Regina Hexaphone Press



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Review: Independent Weekly Record Review 9/12/07
“Into Your Sleeping Heart”

After the gentle, hazy drift of its debut, The Beautiful World, it’s strange and thrilling to hear Regina Hexaphone exchange their exquisiteness for greater muscularity. Bassist Chris Clemmons’ presence—in concert with Jerry Kee’s tasteful percussion—is felt throughout, a wonderful chrysalis that serves to ground the near-twee elegance of Margaret White’s violin work within an unusually punchy, still homey pop bustle.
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Review: The Daily Tar Heel Record Review 9/13/07
‘Heart’ Pumps Pop Loveliness 
Sleeping Heart taps into all the tried-and-true pleasantries of pop, rock and country music leaning heavily on Sara Bell’s warm, rich, but never overpowering voice.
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Article: The Daily Tar Heel 9/13/07
Regina Hexaphone New & Old
Interview with Sara Bell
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Article: The News & Observer 9/21/07
Her Name is Sara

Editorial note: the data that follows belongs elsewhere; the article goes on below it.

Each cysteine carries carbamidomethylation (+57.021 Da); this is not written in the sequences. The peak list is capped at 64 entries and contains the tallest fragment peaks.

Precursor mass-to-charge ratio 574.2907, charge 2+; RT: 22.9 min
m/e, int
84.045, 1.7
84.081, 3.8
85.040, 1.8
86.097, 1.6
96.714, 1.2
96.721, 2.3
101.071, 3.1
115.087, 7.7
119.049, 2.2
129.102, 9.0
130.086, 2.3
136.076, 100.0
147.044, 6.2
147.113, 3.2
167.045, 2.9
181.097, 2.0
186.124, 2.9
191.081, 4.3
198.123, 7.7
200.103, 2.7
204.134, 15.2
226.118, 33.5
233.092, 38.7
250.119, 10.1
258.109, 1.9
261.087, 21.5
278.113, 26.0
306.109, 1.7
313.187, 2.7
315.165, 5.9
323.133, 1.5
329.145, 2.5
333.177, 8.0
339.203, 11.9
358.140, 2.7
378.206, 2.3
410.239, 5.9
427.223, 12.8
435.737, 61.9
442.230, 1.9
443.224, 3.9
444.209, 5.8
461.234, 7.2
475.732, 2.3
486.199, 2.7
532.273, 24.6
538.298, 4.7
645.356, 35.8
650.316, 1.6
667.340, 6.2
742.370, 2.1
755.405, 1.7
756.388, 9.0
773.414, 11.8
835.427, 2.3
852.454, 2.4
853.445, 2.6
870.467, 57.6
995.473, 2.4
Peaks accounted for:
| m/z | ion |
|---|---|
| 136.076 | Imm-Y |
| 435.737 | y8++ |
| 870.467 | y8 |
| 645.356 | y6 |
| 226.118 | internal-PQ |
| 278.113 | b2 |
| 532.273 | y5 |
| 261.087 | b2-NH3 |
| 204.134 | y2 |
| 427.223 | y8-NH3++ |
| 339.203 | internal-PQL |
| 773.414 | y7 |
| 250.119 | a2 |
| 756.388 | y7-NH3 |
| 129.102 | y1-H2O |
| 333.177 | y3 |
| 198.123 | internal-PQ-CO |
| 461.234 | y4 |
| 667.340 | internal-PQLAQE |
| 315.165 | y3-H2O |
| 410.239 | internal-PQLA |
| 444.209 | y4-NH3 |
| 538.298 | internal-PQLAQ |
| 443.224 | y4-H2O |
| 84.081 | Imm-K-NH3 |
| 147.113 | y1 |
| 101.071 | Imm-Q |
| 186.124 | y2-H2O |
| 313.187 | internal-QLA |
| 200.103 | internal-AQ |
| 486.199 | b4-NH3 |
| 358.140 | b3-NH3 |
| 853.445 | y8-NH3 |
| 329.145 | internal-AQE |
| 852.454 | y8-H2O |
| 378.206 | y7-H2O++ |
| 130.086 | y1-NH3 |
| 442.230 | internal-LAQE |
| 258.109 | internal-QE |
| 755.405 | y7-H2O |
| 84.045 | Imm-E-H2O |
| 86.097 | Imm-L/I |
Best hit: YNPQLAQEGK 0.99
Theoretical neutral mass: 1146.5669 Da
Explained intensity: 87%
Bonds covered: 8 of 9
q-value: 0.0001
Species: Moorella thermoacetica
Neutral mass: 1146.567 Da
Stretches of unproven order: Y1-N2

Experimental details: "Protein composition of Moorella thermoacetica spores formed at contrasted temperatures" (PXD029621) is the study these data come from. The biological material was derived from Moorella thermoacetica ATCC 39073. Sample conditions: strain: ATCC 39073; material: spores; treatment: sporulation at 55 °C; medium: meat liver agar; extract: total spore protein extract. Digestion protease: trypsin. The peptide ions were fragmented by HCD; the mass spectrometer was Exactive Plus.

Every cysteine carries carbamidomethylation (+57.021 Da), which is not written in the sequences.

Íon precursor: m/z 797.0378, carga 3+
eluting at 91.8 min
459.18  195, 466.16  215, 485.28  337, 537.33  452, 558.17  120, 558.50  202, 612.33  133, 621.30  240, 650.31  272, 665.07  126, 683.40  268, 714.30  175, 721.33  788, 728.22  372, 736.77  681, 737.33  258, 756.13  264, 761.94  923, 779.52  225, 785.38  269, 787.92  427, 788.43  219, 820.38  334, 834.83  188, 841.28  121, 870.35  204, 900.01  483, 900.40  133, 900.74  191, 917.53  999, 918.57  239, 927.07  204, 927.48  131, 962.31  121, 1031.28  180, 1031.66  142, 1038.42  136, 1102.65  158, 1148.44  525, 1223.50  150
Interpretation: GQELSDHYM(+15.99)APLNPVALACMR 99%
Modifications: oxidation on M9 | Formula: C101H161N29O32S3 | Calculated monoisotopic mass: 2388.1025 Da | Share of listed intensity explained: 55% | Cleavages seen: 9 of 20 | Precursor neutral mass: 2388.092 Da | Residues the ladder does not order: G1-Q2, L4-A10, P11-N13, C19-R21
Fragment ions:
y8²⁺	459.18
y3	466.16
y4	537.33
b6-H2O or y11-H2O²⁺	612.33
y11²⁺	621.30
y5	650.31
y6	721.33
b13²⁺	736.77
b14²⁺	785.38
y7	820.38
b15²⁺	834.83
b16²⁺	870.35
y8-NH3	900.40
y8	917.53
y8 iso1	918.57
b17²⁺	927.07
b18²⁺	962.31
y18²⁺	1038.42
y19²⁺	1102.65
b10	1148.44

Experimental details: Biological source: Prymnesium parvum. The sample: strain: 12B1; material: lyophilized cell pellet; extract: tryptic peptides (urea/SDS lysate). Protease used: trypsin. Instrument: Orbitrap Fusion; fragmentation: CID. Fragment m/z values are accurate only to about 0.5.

Interview with Sara Bell, by Eric Shepard Martin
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Article: Galmag.com 10/8/07
Regina Hexaphone: Transitional Music 

The mix on the new album Into Your Sleeping Heart has a rough edge that gives the record a genuine quality, but that’s not to say that singer Sara Bell and company don’t give you harmonies that cradle you’re ears, because they do. The tunes have a somewhat hypnotic feel with a paper thin guitar tone that brings surf and ska vibes to keep you proactive in the song.
Read Article by Dustin Talley

About “Into Your Sleeping Heart”
“The rustling sun-kissed beauty and easy charm of Regina Hexaphone’s folky pop echo the sweet, generous vibe of frontwoman Sara Bell. Just as a wayward smile from someone attractive can brighten your day, nothing feels quite as welcoming as Hexaphone’s soothing sonic embrace. A preview of their forthcoming album, Into Your Sleeping Heart, is impressive, indeed, from the nomadic surf-inflected pop of “Waiting for the Wind” to the Dresden-bound gypsy bounce of “The Fortyniner.” Elsewhere, they work in a hazy, pillowy drift of receding detail, like a watercolor pulling away and over the horizon.” –Chris Parker, Independent Weekly

About “The Beautiful World”
“There’s something graceful in the ringing swing of jangly guitars (see Johnny Marr) and
something stately in the sound of rich orchestrated music (see Belle & Sebastian). Between the two lies Regina Hexaphone, who play grand yet supple rock alternately cut from the pop or country cloth.” –Chris Parker, Independent Weekly